I finally was able to get my hands on a PlayStation 5 over Christmas. This is a record for me as it’s taken me more than two years to get a new console. For those keeping score it took me a year to acquire an Xbox Series X and two years to acquire a PlayStation 5.
I chose the disc version as I still and will always believe having physical media is better than relying on a company to keep a digital title alive. I had really given up on getting a PS5. I figured down the road I would just pick up a broken one to add to my console display. Well now I actually get to use one!
The console shipped and arrived during the week between Christmas and New Years. It arrived in a box within a box that it was shipped in. I was reminded by the sleeve around the PlayStation 5 box that this console shipped with God of War Ragnarok. Of course when you open the box you find out it’s a digital copy (sigh). Under that sleeve is the regular PS5 box that I think everyone at this point is aware of. Inside is, well honestly disappointing. I mean, I am happy with how there’s no excess to the packaging but the Xbox Series X still had some drama and excitement in the way they packaged it. The PS5 box just has your accessories inelegantly stuffed on a partition above your console which itself slides out of the case.
Everyone says that the PS5 is big. It is but really not that much bigger than a launch PlayStation 3. The fins certainly make it look bigger than it is. I quite like the aesthetic of the console. Sony always designs things that are pleasing to the eye.
The PlayStation 5 console came with an HDMI cable, USB-C cable, power cable and a DualSense controller. Upon taking the DualSense out of the foam baggy thing it was in I promptly dropped it on the floor and thus doing some damage to the right stick. Perfect. It now scratches when I move it around. Time to order a new one of those…I am happy to see that we are continuing the trend of keeping the power supplies INSIDE the console. Power bricks suck and always will.
The PS5 was easy to set up. Sony wants you to use their app to set the device up though they make it easy to skip. And by the time I got signed in on the app the console was ready to go anyway.
I put my PlayStation 5 next to my Xbox Series X which both sit on top of my local storage Dell server. It is also hooked up to my Zowie monitor so no 4K at the moment. I have a bunch of work to do with my main A/V setup so at the moment I am running both consoles this way.
The user interface on the PS5 is pretty good. It’s basically a touch up of the PlayStation 4’s interface but pressing the PlayStation button brings up a very useful quick menu that reminds me a lot of the PlayStation 3’s XMB interface which I really liked.
I plugged the DualSense controller in to the PS5 with the included USB cable to allow it to charge while I set up things and started looking around the console. The DualSense is really comfortable. It feels great in the hand and the buttons feel great to the touch. The sticks are basically the same as what was on the PS4 and of course the one is a bit damage because of my being stupid. Still works but it doesn’t feel as good as the left stick. The biggest upgrade to the controller and probably the reason why a controller costs nearly a 15% of a new console is the new adaptive triggers. I played through Astro’s Playroom and it really shows off what those triggers can do. This fancy feature comes at a cost of battery. I barely got an hour in with the controller disconnected and running off battery and Bluetooth and it was already down to 50%. Turning off that feature seems to be the best thing to do. Oh and Astro’s Playroom is a fantastic game even if it’s really a controller demo.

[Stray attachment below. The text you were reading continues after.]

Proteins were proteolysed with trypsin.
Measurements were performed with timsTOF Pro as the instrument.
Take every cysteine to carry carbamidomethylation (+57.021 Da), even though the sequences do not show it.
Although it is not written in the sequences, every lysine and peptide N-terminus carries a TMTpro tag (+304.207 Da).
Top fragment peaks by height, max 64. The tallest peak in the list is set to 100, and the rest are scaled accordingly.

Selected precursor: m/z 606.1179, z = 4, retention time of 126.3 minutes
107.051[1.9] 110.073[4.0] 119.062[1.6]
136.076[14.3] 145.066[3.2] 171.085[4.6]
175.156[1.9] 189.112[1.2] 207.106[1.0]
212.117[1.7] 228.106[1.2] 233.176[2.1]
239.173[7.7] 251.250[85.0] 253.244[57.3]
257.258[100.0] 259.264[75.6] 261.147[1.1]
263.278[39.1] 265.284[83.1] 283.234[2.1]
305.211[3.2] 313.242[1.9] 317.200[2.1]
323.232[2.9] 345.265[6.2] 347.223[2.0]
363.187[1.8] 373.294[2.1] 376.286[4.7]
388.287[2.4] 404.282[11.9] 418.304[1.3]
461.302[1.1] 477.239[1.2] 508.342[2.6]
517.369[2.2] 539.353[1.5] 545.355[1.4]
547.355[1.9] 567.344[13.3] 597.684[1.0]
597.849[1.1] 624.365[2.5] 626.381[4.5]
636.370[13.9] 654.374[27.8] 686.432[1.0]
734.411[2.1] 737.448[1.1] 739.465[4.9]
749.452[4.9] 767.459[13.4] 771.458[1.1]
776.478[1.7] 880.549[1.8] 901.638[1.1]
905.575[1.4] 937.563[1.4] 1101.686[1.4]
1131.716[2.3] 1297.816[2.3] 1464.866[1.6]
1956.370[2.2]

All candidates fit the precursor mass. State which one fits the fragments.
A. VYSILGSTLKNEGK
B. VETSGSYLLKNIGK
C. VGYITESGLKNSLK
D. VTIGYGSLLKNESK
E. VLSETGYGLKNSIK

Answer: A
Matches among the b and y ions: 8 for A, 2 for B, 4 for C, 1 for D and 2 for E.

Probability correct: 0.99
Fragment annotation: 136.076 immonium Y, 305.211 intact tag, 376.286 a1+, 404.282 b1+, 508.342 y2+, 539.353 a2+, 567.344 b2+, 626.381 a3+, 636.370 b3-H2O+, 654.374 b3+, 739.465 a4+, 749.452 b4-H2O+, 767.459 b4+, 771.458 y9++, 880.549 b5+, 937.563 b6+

Sony gives you access to most of the PS4 games and even some of the PS3 games you owned digitally in the past and allows you to download them. And I am happy to report that I inserted every PlayStation 4 game I own and the console not only detected them but then proceeded to install and download updates. Keep in mind that even though the PS5 has installed your physical games you will still need that game disc inserted to play.
The only issue I see here is the storage is not incredible. You have 825GB total and some of that is being used by the console for it’s operating system and settings. Do you remember the day when you thought you could never fill up a 2GB hard disk drive? I do… The storage is fast though and it starts games up quickly.
Sony does have their own version of Game Pass but I haven’t subscribed to it. To me it’s not worth it. I have tested PlayStation Now in the past and it does a pretty good job streaming on console and on PC.
I did buy a couple games specifically for the PlayStation 5. Redout 2 and Hot Wheels Unleashed. Both racing games I know but for some reason Gran Turismo 7 is out of stock everywhere and these games were both a good price.
The performance of the PlayStation 5 is great. It is honestly hard to gauge as I am only running it at 1080P right now but compared to the Xbox Series X, it holds its own. I find the interface simpler and easier to navigate. Perhaps something I would like to see is Sony allowing more customization of the theme. Right now there is nothing. Even the Switch lets you choose Between a white and a black background.
So far I am happy with the purchase. It was not cheap as it’s now over $700 here in Canada. That’s more than I payed for my launch PlayStation 3. And here’s the thing. Both the PS5 and Xbox Series X have pretty much the same library. If one is smart you buy the one that has or will have the most exclusives that you want to play. I don’t recommend buying both. I did because it’s something I do. Time will tell which of the consoles I grow to like more. Or will I simply revert to PC and my Steam Deck?…